If you have experienced sexual assault or sexual violence
It is not your fault. If you’ve experienced sexual assault and/or sexual violence, please know that what has happened is not your fault.
Go to a safe place. You deserve to feel safe at this time.
Your feelings are valid. You may be experiencing a wide range of emotions, such as anger, confusion, disbelief, despair, fear, outrage, recurring memories, sadness, and shock. Any and all of these feelings are appropriate.
You have a right to confidentiality. The Center for Women, Gender & Sexuality offers a confidential victim advocate for your support. This individual is not a mandated reporter, which means your conversation will stay between the two of you. It is your right to decide the best option for you. The advocate can help you make this decision.
It is your right to decide what to do. It is your right to decide whether to tell someone, who to tell, and what resources to use. You may choose to speak with someone or not. If you are unsure what to do, the confidential victim advocate can help you make this decision. In private, you may ask questions, determine whether or not to report, and seek help in accessing campus and/or community resources for support. Note: In the case of sexual assault, if you do feel you will likely want to report, a prompt report to the Department of Public Safety is critical to gather any time-sensitive information and evidence. See below.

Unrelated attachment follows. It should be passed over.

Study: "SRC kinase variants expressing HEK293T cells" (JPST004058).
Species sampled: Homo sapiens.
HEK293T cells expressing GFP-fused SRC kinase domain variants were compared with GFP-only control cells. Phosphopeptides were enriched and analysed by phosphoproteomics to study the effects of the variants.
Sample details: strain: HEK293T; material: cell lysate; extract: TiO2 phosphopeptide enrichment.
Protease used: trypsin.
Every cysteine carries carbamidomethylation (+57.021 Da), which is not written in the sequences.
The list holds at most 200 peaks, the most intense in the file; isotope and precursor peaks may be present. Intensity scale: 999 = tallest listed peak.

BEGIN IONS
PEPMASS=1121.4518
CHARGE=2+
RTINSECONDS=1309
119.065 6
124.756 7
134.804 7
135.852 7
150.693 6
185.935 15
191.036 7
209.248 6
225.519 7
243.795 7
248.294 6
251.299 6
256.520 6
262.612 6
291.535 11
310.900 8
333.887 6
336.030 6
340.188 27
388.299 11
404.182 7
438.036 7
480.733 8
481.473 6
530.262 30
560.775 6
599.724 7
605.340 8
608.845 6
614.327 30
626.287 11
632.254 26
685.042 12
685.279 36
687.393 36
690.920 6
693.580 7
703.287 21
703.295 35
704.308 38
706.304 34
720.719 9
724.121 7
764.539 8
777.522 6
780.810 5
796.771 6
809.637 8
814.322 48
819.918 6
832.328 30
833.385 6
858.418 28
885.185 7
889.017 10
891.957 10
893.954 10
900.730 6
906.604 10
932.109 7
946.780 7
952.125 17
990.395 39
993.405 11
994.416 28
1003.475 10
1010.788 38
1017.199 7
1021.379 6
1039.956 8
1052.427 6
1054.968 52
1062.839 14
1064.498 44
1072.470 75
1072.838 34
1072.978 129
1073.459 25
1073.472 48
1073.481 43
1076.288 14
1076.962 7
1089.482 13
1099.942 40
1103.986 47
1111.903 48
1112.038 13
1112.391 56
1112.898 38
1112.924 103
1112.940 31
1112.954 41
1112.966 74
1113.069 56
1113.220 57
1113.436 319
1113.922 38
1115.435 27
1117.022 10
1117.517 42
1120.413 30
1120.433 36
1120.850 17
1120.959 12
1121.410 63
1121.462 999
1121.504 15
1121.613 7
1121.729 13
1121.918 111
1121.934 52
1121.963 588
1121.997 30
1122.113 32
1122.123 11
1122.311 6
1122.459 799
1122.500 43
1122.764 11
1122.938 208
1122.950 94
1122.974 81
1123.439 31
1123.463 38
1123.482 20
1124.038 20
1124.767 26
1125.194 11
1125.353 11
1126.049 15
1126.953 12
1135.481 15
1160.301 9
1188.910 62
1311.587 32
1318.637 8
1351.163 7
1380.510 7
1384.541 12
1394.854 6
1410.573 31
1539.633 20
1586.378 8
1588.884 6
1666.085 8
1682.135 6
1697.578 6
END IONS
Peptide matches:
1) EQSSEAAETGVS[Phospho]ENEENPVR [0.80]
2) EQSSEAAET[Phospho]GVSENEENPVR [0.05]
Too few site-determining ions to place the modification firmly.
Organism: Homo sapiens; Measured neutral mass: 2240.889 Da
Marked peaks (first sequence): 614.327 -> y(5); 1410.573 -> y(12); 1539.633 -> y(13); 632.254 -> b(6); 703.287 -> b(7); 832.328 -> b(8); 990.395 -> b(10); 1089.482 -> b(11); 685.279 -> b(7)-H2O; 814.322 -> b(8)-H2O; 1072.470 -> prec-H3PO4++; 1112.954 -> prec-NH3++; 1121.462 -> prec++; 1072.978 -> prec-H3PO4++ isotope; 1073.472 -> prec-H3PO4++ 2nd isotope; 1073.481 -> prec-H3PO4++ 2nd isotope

Preserve evidence, if possible—before you report the incident and/or seek medical care. Do not shower, bathe, douche, brush your teeth, or throw away any clothing that might contain evidence of the assault. Save articles of clothing, bedding, etc., in separate paper bags and bring them to the hospital or give them to the police. (Try not to use plastic bags, because they can damage evidence.) Do not disturb anything in the area in which the assault occurred.
Seek medical care within 72 hours. You may seek medical care without reporting the crime to the police.
- Go to the hospital emergency department for treatment of injuries, prevention of sexually transmitted diseases—including HIV—and pregnancy, and crisis intervention and emotional support services.
- Physical evidence for medical and legal services can also be collected at this time. A toxicology kit can be completed that may be able to detect "rape drugs." If you want evidence collected, you must go to the emergency department within 5 days of the incident.
If the person who has been victimized and who is or was under the influence of alcohol or drugs or in violation of any other Code of Conduct violation at either the time of the incident or at the time s/he makes the report, s/he will not be charged with an alcohol or drug violation (unless involving distribution) either through the criminal or University Student Conduct Process.